Oh dear. There seems to be an unquenchable penchant for techno-fixes that invariably (i) have no economic rationality, and (ii) overlook many important facets of the problem. This is definitely the case with the “hey, why don’t we just build a big sunshade?” idea.

Aside from the absolute impracticality of the proposal (by the time anything of the sort could be achieved, the Earth would be so far gone it wouldn’t really matter), and aside from the economic insanity (it would cost far more than other more plausible ways to cut back on CO2 emissions) there’s the tiny problem of ocean acidification.

As 80% of our oxygen (you know, the stuff we need to breath in order to stay alive) comes from phytoplankton in the oceans, and as these tiny creatures are very sensitive to the acidity level of their aquatic environment, and as CO2 dissolving into water forms carbonic acid, the “sunshade way up there in space” idea is irrelevant because we’d still be making the oceans more and more acidic and thus killing the phytoplankton we rely on for life itself.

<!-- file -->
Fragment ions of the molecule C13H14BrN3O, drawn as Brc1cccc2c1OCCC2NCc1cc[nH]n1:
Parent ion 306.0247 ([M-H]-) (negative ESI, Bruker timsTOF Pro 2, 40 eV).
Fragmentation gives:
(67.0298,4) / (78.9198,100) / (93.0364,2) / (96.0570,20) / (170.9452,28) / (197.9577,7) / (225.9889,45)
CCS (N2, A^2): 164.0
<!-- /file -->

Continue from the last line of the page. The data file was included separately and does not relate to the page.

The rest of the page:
And these are just three of the many very obvious problems associated with the heavenly parasol concept.

Really, people, let’s stop playing Star Trek and get a grip on reality. Because climate change is a serious problem and won’t be solved by pretending there can be superficial tech quick-fixes.

Anyone who enjoys my articles here on Medium may be interested in my books Why Democracy Failed and The Praying Ape, both available from Amazon.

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